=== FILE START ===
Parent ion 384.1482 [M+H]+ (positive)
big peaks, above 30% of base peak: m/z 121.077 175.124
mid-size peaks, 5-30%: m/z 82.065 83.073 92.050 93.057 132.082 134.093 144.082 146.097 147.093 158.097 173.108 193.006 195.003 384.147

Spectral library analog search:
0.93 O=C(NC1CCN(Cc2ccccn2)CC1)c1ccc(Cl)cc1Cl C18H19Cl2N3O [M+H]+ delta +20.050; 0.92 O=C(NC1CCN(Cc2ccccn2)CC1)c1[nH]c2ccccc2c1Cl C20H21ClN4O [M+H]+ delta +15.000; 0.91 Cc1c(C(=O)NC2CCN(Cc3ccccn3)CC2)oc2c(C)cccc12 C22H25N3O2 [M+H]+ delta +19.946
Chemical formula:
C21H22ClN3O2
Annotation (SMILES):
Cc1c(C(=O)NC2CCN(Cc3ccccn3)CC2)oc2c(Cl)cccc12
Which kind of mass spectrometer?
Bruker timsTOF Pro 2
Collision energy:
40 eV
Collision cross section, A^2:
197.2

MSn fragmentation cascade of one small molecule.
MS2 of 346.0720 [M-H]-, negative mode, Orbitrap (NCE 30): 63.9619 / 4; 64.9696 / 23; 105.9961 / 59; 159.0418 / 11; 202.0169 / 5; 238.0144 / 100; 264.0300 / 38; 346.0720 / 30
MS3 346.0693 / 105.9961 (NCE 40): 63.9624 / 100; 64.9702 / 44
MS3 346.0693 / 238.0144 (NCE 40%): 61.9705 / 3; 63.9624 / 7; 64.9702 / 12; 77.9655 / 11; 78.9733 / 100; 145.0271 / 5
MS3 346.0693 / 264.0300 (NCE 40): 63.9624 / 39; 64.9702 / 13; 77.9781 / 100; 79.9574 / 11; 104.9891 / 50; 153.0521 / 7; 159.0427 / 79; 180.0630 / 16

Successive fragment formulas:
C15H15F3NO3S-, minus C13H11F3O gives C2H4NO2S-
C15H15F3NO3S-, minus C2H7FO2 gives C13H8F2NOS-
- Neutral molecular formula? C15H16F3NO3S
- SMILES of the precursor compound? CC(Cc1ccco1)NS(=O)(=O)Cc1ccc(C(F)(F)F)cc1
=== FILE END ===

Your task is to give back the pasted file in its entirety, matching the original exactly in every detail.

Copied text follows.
Parent ion 384.1482 [M+H]+ (positive)
big peaks, above 30% of base peak: m/z 121.077 175.124
mid-size peaks, 5-30%: m/z 82.065 83.073 92.050 93.057 132.082 134.093 144.082 146.097 147.093 158.097 173.108 193.006 195.003 384.147

Spectral library analog search:
0.93 O=C(NC1CCN(Cc2ccccn2)CC1)c1ccc(Cl)cc1Cl C18H19Cl2N3O [M+H]+ delta +20.050; 0.92 O=C(NC1CCN(Cc2ccccn2)CC1)c1[nH]c2ccccc2c1Cl C20H21ClN4O [M+H]+ delta +15.000; 0.91 Cc1c(C(=O)NC2CCN(Cc3ccccn3)CC2)oc2c(C)cccc12 C22H25N3O2 [M+H]+ delta +19.946
Chemical formula:
C21H22ClN3O2
Annotation (SMILES):
Cc1c(C(=O)NC2CCN(Cc3ccccn3)CC2)oc2c(Cl)cccc12
Which kind of mass spectrometer?
Bruker timsTOF Pro 2
Collision energy:
40 eV
Collision cross section, A^2:
197.2

MSn fragmentation cascade of one small molecule.
MS2 of 346.0720 [M-H]-, negative mode, Orbitrap (NCE 30): 63.9619 / 4; 64.9696 / 23; 105.9961 / 59; 159.0418 / 11; 202.0169 / 5; 238.0144 / 100; 264.0300 / 38; 346.0720 / 30
MS3 346.0693 / 105.9961 (NCE 40): 63.9624 / 100; 64.9702 / 44
MS3 346.0693 / 238.0144 (NCE 40%): 61.9705 / 3; 63.9624 / 7; 64.9702 / 12; 77.9655 / 11; 78.9733 / 100; 145.0271 / 5
MS3 346.0693 / 264.0300 (NCE 40): 63.9624 / 39; 64.9702 / 13; 77.9781 / 100; 79.9574 / 11; 104.9891 / 50; 153.0521 / 7; 159.0427 / 79; 180.0630 / 16

Successive fragment formulas:
C15H15F3NO3S-, minus C13H11F3O gives C2H4NO2S-
C15H15F3NO3S-, minus C2H7FO2 gives C13H8F2NOS-
- Neutral molecular formula? C15H16F3NO3S
- SMILES of the precursor compound? CC(Cc1ccco1)NS(=O)(=O)Cc1ccc(C(F)(F)F)cc1